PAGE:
Hi 89 / Lo 66
|Volume 72, Issue 17,
Wednesday, September 13, 2006
Life & Arts
A higher calling
Atop the Pirámide del Sol, ancient gods are within arms' reach
by ZACH LEE
Staff writer Zach Lee studied abroad this summer in Cuernavaca, Mexico, and will write about his experience south of the border throughout the semester in the Life & Arts section.
I have walked down the Avenida de los Muertos -- the Avenue of the Dead -- and I have returned with precious knowledge of the Pre-Colombian people of Mexico.
Sit with me by the fire, you students of the world, and I will tell you of my experience there.
The Avenida de los Muertos is the main road in the ancient Mexican city of Teotihuacan, a city which some say was being built as early as 300 B.C. The road is lined with structures that, according to my native guide, used to house the wealthy among the people who lived in the city -- a people who shared their name with the city.
Today, the structures are obviously uninhabitable, but much of the original stone architecture remains, and in some places, the original paint remains clearly visible, some 1,500 years after it was first used to decorate the stone work.
Though it was obvious even to a novice explorer such as myself that much of the city's stonework was reconstructed, a large portion of the reconstruction used the same stones the original architects used in building homes for the city's elite, thus helping blend the reconstruction into the original ruins.
I, however, was not there to trip over half-standing walls or revel in archaeological discoveries.
Like many adventurers who make the pilgrimage to Teotihuacan, I undertook the long and dangerous journey to the famous ruins to see and climb the pyramids (and because my study abroad group took a bus there). They were everything the legends insist they are.
The Pirámide del Sol -- the Pyramid of the Sun -- is massive. At 738 feet across and 246 feet high, it is the second-largest pyramid in Mexico and the third-largest pyramid in the world; the sight of it alone is breathtaking. But watching from afar as the long line of students, tourists and fellow thrill-seekers snaked up to the top stopped me in my tracks.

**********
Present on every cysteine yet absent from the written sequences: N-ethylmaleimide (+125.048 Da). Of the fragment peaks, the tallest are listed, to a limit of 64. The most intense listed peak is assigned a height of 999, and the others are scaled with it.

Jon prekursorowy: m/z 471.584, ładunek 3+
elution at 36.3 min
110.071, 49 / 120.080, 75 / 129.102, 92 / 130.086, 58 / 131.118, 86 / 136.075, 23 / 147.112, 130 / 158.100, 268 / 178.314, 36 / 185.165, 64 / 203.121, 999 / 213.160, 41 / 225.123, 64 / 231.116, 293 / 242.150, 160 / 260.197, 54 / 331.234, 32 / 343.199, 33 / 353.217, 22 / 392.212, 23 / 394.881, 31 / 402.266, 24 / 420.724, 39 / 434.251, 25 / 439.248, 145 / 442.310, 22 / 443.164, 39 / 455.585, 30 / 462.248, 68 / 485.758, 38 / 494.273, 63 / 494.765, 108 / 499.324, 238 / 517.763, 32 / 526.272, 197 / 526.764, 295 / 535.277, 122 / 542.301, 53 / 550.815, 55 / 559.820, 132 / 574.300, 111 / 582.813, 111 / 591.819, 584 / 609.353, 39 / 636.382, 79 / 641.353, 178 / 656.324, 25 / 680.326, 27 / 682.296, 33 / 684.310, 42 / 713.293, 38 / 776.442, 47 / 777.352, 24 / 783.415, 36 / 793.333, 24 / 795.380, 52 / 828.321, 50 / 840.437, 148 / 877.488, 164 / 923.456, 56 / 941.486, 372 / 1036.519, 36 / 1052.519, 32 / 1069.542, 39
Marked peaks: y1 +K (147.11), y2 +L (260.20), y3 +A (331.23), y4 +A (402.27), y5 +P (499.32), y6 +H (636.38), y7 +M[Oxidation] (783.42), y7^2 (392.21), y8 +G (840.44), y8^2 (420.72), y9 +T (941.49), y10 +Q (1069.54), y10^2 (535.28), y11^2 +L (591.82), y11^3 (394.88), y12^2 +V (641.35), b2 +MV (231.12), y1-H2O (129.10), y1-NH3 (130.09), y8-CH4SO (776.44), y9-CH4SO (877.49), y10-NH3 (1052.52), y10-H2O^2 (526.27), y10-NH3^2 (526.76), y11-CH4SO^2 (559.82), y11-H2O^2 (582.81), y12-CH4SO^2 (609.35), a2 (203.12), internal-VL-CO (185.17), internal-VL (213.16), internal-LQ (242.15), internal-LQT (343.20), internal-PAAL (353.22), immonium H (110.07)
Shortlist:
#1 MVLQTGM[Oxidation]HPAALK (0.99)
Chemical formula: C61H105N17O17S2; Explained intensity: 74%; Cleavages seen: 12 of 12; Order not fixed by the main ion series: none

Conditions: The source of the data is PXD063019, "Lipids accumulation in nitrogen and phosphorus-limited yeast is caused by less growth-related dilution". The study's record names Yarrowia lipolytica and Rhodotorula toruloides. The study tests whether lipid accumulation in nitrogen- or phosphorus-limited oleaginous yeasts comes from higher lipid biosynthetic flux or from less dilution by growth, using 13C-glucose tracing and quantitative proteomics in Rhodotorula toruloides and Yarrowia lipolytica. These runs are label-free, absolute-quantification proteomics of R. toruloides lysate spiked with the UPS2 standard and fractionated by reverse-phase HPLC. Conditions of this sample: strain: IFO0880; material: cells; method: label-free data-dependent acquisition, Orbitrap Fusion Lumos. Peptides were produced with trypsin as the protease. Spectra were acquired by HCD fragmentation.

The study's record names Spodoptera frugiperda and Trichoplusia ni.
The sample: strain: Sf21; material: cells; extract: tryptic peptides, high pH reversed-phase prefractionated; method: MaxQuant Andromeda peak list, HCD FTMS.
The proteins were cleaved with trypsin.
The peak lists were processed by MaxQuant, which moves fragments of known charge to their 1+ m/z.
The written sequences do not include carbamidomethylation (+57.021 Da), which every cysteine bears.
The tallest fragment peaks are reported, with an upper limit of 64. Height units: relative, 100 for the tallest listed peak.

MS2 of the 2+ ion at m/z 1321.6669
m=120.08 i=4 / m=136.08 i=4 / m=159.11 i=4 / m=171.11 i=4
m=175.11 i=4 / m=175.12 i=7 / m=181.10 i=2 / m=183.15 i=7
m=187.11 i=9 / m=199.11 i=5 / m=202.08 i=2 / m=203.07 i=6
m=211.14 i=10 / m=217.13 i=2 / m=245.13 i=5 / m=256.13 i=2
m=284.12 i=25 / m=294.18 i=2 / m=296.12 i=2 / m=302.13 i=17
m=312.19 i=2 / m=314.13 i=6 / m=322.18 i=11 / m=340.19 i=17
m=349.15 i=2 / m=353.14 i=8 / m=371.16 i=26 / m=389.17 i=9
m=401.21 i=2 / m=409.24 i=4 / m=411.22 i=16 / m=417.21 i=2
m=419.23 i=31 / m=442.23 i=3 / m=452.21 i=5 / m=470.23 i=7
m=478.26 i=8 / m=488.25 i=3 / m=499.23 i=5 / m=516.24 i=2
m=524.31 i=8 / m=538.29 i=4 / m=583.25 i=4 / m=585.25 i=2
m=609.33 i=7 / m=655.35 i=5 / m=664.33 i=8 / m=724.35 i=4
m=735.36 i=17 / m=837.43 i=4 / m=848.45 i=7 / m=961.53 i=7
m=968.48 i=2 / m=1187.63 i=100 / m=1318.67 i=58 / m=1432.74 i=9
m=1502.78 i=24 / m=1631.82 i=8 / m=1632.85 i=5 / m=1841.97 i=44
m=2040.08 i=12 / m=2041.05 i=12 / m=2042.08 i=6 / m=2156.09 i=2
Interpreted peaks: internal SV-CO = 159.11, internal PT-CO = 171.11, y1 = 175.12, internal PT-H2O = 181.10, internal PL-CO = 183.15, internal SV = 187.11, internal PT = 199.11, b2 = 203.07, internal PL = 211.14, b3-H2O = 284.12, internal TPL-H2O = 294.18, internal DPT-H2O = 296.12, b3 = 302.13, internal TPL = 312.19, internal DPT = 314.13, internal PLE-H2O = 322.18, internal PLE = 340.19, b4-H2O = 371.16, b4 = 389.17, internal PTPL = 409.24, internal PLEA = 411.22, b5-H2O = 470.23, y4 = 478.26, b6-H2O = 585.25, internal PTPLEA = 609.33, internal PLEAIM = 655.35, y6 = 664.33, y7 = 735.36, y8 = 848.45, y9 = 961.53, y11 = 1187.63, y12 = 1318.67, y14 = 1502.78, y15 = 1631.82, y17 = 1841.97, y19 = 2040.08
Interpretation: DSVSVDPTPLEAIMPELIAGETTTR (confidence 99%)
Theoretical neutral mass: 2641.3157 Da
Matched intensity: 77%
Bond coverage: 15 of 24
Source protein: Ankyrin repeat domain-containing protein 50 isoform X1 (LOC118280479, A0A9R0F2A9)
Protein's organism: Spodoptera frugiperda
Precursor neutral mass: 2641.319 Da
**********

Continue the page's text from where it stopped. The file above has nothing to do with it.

As I readied myself to climb the tall steps, my guide made a joke.
"How long does it take to get up?" he asked. "Maybe 15 minutes. How long does it take to get down? Six seconds."
I noticed many people holding onto a black plastic guardrail as they crept up the first section, and I began my own march skyward.
I left most of the group behind as I scurried up the steps, but I did not prepare myself for the awe I would feel at the top. I could see nearly all of Mexico from the peak of that hulking monument, and the people up there with me were most intriguing.
I half-expected to see the small group I found on the top to be doing Yoga, but I was confused to see nearly everyone reaching upward. Some voice explained that action as a form of worshipping the ancient sun god, so though my damp skin already attested to the power of that god, the cultural anthropologist inside me could not help but thrust my arms into the air. Then I was amazed to see something that seemed only possible in a conquistador's hyperbolic praises -- several butterflies flitted between the open hands of the worshippers.
At the end of the Avenida de los Muertos is the Pirámide de la Luna -- the Pyramid of the Moon -- and though it is smaller and less geometrically sound than its sister pyramid, the views from the top of both pyramids are incredible. From the top of the Pirámide de la Luna, I looked down the entire Avenida de los Muertos and could almost see the world as it was two millennia ago.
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